Siblings and other children who share a home with a physically abused child are thought to be at high risk for abuse, but rates of injury in these contact children are unknown and screening of contacts is highly variable. Our objective was to determine the prevalence of abusive injuries identified by a common screening protocol among contacts of physically abused children.
This is an observational, multicenter cross-sectional study of children evaluated for physical abuse, and their contacts, by 20 US child abuse teams who used a common screening protocol for the contacts of physically abused children with serious injuries. Contacts underwent physical examination if they were <5 years old, physical examination and skeletal survey (SS) if they were <24 months old, and physical examination, SS, and neuroimaging if they were <6 months old.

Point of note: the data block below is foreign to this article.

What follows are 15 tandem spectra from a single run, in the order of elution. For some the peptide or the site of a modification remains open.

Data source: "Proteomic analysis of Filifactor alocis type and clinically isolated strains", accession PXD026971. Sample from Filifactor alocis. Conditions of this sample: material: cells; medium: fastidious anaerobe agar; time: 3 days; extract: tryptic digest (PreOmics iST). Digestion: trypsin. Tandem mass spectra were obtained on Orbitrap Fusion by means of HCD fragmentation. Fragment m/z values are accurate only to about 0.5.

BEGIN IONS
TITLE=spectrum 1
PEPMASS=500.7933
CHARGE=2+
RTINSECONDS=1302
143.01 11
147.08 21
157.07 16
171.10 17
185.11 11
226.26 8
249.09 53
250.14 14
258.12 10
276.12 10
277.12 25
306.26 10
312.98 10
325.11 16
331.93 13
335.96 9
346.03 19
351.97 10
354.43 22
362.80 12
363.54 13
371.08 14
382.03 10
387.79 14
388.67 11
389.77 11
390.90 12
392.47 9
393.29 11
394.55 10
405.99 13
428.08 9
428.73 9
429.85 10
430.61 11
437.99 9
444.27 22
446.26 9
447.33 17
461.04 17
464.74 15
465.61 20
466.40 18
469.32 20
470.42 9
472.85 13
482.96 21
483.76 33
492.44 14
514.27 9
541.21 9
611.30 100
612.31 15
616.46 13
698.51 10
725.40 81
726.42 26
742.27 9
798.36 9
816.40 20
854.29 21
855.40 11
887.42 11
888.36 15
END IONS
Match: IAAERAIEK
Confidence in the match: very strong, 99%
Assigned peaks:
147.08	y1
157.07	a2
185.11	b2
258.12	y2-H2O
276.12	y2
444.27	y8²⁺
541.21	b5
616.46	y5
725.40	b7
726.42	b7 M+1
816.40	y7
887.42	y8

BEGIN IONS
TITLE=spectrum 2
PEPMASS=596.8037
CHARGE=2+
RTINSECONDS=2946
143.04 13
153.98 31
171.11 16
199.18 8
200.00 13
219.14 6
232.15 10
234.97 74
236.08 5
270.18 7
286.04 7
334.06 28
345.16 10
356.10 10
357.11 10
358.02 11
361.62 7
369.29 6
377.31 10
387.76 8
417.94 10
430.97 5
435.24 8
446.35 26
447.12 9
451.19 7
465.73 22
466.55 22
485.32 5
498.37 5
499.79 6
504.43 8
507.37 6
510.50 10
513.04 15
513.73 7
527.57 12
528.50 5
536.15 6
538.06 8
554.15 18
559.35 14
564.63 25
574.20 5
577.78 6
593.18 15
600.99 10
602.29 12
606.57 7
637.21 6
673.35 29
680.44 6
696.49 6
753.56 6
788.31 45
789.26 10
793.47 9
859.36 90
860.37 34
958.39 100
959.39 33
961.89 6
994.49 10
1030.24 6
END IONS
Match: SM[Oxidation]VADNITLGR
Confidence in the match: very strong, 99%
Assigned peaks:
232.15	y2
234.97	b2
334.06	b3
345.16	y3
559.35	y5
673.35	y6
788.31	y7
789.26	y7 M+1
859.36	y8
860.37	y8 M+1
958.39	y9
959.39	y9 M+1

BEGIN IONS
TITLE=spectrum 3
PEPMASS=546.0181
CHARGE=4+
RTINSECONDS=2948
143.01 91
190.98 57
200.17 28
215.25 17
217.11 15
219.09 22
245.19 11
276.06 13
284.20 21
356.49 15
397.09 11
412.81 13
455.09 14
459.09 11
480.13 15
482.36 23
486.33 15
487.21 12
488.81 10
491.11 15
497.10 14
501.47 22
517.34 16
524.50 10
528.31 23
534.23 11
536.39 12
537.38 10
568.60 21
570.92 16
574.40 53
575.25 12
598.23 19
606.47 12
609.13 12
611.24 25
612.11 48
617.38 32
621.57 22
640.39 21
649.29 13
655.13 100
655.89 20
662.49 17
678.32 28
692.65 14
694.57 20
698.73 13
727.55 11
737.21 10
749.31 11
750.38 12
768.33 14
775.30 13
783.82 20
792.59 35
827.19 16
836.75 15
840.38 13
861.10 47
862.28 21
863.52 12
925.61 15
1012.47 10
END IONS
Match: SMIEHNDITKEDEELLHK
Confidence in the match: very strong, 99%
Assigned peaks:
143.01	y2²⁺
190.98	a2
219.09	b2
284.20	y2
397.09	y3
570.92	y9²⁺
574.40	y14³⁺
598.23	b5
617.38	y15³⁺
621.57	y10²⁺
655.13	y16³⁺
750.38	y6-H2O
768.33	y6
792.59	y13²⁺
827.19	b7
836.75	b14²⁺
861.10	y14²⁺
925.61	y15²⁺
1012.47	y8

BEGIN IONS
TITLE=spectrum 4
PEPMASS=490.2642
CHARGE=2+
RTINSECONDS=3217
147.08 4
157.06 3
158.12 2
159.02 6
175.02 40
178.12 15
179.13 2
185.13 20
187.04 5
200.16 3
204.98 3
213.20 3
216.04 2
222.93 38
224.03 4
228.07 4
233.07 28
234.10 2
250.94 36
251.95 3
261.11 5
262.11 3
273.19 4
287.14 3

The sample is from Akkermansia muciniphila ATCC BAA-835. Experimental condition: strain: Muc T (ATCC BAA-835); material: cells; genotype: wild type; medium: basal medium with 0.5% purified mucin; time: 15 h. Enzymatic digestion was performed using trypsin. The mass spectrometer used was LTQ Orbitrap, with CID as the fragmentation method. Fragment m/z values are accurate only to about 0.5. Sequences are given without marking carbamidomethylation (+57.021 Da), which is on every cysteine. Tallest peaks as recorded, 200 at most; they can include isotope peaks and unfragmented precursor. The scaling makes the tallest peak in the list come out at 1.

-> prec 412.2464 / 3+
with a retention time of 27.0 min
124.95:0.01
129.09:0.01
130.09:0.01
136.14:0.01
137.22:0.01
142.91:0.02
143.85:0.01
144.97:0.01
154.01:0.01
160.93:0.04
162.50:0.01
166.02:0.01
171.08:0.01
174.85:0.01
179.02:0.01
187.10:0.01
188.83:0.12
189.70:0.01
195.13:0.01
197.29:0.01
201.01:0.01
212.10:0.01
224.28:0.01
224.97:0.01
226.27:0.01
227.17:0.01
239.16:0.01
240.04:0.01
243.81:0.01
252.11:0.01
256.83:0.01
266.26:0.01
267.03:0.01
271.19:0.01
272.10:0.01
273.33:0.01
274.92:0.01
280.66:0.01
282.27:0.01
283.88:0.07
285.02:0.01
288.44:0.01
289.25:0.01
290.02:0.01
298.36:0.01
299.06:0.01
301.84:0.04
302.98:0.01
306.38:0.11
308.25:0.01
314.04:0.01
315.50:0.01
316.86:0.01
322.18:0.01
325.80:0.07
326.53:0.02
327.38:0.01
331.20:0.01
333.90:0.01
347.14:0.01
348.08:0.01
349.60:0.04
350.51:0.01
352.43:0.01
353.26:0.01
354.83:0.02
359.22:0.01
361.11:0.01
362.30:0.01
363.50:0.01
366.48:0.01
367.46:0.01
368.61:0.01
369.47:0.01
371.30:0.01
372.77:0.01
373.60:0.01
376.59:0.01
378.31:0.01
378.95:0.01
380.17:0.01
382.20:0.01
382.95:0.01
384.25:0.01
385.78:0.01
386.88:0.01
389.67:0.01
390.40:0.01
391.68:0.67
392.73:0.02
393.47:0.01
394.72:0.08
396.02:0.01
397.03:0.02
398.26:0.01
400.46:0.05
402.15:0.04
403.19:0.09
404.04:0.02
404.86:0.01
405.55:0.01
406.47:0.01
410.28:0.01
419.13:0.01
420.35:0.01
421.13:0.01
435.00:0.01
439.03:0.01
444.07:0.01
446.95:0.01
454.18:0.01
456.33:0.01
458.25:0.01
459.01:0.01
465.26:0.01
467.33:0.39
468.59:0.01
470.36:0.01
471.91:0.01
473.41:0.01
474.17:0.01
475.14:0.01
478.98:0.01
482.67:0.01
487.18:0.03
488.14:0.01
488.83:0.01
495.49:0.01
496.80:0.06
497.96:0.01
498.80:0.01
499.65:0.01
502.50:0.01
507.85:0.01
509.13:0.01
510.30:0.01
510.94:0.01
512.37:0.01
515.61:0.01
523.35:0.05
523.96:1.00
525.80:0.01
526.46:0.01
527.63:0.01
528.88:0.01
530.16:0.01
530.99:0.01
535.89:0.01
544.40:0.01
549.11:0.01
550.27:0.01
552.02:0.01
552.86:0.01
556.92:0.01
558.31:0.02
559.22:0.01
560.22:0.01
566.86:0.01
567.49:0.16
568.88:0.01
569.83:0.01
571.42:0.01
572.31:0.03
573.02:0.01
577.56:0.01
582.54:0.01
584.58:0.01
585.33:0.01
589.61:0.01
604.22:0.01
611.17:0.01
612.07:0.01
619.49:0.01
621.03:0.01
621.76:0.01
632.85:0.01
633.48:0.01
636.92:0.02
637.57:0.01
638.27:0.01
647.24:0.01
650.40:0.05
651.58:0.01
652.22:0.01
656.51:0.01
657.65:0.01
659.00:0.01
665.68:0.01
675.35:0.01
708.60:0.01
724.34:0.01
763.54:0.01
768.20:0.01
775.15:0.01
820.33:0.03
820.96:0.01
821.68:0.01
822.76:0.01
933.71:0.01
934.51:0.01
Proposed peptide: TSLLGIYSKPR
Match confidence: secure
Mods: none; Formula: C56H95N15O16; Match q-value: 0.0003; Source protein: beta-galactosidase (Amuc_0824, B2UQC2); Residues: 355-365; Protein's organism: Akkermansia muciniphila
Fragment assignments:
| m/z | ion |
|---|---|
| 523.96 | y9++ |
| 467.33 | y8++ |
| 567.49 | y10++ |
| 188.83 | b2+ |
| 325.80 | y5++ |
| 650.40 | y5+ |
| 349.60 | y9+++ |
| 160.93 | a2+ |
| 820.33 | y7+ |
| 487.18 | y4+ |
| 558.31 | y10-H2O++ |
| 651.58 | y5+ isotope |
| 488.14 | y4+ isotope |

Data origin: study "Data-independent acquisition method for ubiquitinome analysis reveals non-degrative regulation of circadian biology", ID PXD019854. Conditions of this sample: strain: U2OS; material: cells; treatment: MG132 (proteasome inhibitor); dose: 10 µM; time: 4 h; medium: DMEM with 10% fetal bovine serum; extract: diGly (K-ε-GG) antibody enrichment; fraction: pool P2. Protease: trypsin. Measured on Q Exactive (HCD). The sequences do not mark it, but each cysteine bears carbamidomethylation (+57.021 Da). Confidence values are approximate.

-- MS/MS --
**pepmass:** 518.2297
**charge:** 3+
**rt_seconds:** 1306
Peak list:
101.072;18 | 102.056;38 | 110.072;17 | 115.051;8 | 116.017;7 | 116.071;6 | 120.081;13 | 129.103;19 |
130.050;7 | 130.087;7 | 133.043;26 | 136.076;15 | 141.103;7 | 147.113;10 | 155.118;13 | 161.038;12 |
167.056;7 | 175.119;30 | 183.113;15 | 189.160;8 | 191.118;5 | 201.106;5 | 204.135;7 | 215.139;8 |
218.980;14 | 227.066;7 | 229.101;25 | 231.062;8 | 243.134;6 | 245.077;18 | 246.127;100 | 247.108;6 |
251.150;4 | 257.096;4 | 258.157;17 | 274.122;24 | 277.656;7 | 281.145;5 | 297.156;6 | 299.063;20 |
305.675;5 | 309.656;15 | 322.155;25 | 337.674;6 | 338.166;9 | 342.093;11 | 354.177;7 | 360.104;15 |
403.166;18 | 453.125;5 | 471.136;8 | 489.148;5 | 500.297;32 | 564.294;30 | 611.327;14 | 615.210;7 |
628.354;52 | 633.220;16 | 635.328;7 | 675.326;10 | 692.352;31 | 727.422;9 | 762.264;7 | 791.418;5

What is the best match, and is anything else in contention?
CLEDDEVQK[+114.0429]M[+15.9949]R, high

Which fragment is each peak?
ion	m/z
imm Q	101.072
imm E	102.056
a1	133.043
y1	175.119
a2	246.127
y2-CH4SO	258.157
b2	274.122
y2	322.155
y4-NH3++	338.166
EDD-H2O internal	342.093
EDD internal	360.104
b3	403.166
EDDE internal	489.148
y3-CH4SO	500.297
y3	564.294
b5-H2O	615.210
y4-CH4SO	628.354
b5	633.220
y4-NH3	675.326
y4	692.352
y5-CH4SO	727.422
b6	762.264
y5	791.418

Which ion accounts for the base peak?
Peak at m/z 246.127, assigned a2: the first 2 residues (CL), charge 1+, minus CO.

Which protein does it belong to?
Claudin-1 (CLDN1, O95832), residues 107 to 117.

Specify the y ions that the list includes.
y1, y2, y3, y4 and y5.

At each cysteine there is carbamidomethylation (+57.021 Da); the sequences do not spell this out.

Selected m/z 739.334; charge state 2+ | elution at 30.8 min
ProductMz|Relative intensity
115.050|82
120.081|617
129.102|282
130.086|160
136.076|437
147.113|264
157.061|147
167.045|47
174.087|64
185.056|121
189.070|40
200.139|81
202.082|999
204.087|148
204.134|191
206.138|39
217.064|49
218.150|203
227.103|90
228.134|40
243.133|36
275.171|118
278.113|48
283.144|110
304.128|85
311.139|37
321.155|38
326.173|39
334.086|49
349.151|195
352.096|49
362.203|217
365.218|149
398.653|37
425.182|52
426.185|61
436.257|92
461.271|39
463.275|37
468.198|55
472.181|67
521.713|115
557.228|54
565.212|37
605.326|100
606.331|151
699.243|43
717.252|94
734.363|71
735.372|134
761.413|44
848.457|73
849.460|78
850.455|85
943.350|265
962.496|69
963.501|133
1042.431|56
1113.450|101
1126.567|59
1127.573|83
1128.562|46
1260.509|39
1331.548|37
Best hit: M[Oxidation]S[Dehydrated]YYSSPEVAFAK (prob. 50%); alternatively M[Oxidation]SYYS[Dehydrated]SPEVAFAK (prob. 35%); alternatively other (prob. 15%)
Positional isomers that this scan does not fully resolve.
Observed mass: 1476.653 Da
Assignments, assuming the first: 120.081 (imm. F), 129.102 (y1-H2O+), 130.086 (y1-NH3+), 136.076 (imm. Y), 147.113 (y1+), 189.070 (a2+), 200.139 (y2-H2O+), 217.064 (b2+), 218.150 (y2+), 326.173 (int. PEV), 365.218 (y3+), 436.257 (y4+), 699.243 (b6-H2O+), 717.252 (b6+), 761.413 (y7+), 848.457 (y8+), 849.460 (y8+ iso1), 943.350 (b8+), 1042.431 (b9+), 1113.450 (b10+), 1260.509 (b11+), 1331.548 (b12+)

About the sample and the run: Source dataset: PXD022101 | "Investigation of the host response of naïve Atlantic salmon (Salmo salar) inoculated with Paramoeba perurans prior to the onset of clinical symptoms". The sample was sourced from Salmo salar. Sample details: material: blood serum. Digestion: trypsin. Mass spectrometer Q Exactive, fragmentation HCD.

Protocol-indicated SS identified at least 1 abusive fracture in 16 of 134 contacts (11.9%, 95% confidence interval [CI] 7.5–18.5) <24 months of age. None of these fractures had associated findings on physical examination. No injuries were identified by neuroimaging in 19 of 25 eligible contacts (0.0%, 95% CI 0.0–13.7). Twins were at substantially increased risk of fracture relative to nontwin contacts (odds ratio 20.1, 95% CI 5.8–69.9).
SS should be obtained in the contacts of injured, abused children for contacts who are <24 months old, regardless of physical examination findings. Twins are at higher risk of abusive fractures relative to nontwin contacts.